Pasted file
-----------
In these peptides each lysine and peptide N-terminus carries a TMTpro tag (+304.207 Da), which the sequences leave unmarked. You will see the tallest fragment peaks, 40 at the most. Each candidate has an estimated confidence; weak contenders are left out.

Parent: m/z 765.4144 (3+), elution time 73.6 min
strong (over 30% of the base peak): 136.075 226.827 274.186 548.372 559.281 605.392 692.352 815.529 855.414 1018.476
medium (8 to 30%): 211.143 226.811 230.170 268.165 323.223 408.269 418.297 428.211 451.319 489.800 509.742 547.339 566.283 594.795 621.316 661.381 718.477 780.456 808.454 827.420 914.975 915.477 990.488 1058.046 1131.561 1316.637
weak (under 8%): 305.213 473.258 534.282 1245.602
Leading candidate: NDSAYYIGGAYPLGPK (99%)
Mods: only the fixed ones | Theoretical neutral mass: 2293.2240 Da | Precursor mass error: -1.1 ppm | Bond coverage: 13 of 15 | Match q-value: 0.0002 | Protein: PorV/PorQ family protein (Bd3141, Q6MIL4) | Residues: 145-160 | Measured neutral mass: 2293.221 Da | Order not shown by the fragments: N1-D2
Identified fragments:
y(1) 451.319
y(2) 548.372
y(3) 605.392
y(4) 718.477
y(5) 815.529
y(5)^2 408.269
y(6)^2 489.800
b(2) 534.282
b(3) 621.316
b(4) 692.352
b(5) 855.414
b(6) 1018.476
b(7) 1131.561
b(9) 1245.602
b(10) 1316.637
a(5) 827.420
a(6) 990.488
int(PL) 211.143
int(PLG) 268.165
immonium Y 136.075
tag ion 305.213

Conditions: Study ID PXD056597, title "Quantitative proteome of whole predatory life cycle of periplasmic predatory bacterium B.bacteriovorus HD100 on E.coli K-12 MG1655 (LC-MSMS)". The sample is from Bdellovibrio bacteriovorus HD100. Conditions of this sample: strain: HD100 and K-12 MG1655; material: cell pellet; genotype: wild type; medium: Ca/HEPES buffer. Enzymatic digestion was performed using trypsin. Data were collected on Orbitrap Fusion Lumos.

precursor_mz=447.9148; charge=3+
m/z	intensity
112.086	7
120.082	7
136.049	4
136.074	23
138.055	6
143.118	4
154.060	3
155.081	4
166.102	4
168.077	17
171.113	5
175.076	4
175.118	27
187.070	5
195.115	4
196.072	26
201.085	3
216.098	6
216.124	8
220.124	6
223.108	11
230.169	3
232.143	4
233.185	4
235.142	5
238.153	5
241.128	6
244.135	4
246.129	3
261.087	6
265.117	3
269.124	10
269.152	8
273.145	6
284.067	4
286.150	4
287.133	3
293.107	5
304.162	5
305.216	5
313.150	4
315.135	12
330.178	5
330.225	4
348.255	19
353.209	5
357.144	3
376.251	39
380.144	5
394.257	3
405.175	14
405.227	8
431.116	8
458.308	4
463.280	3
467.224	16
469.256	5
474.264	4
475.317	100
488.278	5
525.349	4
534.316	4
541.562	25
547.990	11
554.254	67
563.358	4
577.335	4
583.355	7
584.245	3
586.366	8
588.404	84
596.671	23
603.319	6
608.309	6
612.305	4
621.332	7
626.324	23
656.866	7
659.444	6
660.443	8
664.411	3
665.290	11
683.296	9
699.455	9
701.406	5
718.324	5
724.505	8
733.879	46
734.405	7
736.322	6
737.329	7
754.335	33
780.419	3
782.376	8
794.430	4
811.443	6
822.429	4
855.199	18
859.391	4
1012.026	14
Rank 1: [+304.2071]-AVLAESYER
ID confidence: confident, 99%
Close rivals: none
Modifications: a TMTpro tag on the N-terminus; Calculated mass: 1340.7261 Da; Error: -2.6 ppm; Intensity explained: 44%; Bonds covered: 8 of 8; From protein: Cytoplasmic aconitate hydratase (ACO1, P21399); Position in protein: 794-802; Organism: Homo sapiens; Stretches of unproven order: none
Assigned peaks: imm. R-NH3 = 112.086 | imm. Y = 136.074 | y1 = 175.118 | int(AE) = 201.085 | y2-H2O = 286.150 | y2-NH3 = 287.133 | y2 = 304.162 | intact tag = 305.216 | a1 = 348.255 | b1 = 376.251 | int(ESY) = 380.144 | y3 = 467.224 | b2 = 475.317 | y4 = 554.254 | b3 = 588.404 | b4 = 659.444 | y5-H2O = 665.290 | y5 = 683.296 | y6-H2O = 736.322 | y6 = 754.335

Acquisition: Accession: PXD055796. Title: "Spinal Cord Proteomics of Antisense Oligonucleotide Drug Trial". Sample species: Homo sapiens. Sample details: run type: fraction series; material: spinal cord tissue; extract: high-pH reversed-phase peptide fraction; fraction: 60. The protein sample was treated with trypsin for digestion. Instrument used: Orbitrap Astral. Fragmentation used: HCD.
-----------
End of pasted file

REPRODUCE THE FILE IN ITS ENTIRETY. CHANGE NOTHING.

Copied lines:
In these peptides each lysine and peptide N-terminus carries a TMTpro tag (+304.207 Da), which the sequences leave unmarked. You will see the tallest fragment peaks, 40 at the most. Each candidate has an estimated confidence; weak contenders are left out.

Parent: m/z 765.4144 (3+), elution time 73.6 min
strong (over 30% of the base peak): 136.075 226.827 274.186 548.372 559.281 605.392 692.352 815.529 855.414 1018.476
medium (8 to 30%): 211.143 226.811 230.170 268.165 323.223 408.269 418.297 428.211 451.319 489.800 509.742 547.339 566.283 594.795 621.316 661.381 718.477 780.456 808.454 827.420 914.975 915.477 990.488 1058.046 1131.561 1316.637
weak (under 8%): 305.213 473.258 534.282 1245.602
Leading candidate: NDSAYYIGGAYPLGPK (99%)
Mods: only the fixed ones | Theoretical neutral mass: 2293.2240 Da | Precursor mass error: -1.1 ppm | Bond coverage: 13 of 15 | Match q-value: 0.0002 | Protein: PorV/PorQ family protein (Bd3141, Q6MIL4) | Residues: 145-160 | Measured neutral mass: 2293.221 Da | Order not shown by the fragments: N1-D2
Identified fragments:
y(1) 451.319
y(2) 548.372
y(3) 605.392
y(4) 718.477
y(5) 815.529
y(5)^2 408.269
y(6)^2 489.800
b(2) 534.282
b(3) 621.316
b(4) 692.352
b(5) 855.414
b(6) 1018.476
b(7) 1131.561
b(9) 1245.602
b(10) 1316.637
a(5) 827.420
a(6) 990.488
int(PL) 211.143
int(PLG) 268.165
immonium Y 136.075
tag ion 305.213

Conditions: Study ID PXD056597, title "Quantitative proteome of whole predatory life cycle of periplasmic predatory bacterium B.bacteriovorus HD100 on E.coli K-12 MG1655 (LC-MSMS)". The sample is from Bdellovibrio bacteriovorus HD100. Conditions of this sample: strain: HD100 and K-12 MG1655; material: cell pellet; genotype: wild type; medium: Ca/HEPES buffer. Enzymatic digestion was performed using trypsin. Data were collected on Orbitrap Fusion Lumos.

precursor_mz=447.9148; charge=3+
m/z	intensity
112.086	7
120.082	7
136.049	4
136.074	23
138.055	6
143.118	4
154.060	3
155.081	4
166.102	4
168.077	17
171.113	5
175.076	4
175.118	27
187.070	5
195.115	4
196.072	26
201.085	3
216.098	6
216.124	8
220.124	6
223.108	11
230.169	3
232.143	4
233.185	4
235.142	5
238.153	5
241.128	6
244.135	4
246.129	3
261.087	6
265.117	3
269.124	10
269.152	8
273.145	6
284.067	4
286.150	4
287.133	3
293.107	5
304.162	5
305.216	5
313.150	4
315.135	12
330.178	5
330.225	4
348.255	19
353.209	5
357.144	3
376.251	39
380.144	5
394.257	3
405.175	14
405.227	8
431.116	8
458.308	4
463.280	3
467.224	16
469.256	5
474.264	4
475.317	100
488.278	5
525.349	4
534.316	4
541.562	25
547.990	11
554.254	67
563.358	4
577.335	4
583.355	7
584.245	3
586.366	8
588.404	84
596.671	23
603.319	6
608.309	6
612.305	4
621.332	7
626.324	23
656.866	7
659.444	6
660.443	8
664.411	3
665.290	11
683.296	9
699.455	9
701.406	5
718.324	5
724.505	8
733.879	46
734.405	7
736.322	6
737.329	7
754.335	33
780.419	3
782.376	8
794.430	4
811.443	6
822.429	4
855.199	18
859.391	4
1012.026	14
Rank 1: [+304.2071]-AVLAESYER
ID confidence: confident, 99%
Close rivals: none
Modifications: a TMTpro tag on the N-terminus; Calculated mass: 1340.7261 Da; Error: -2.6 ppm; Intensity explained: 44%; Bonds covered: 8 of 8; From protein: Cytoplasmic aconitate hydratase (ACO1, P21399); Position in protein: 794-802; Organism: Homo sapiens; Stretches of unproven order: none
Assigned peaks: imm. R-NH3 = 112.086 | imm. Y = 136.074 | y1 = 175.118 | int(AE) = 201.085 | y2-H2O = 286.150 | y2-NH3 = 287.133 | y2 = 304.162 | intact tag = 305.216 | a1 = 348.255 | b1 = 376.251 | int(ESY) = 380.144 | y3 = 467.224 | b2 = 475.317 | y4 = 554.254 | b3 = 588.404 | b4 = 659.444 | y5-H2O = 665.290 | y5 = 683.296 | y6-H2O = 736.322 | y6 = 754.335

Acquisition: Accession: PXD055796. Title: "Spinal Cord Proteomics of Antisense Oligonucleotide Drug Trial". Sample species: Homo sapiens. Sample details: run type: fraction series; material: spinal cord tissue; extract: high-pH reversed-phase peptide fraction; fraction: 60. The protein sample was treated with trypsin for digestion. Instrument used: Orbitrap Astral. Fragmentation used: HCD.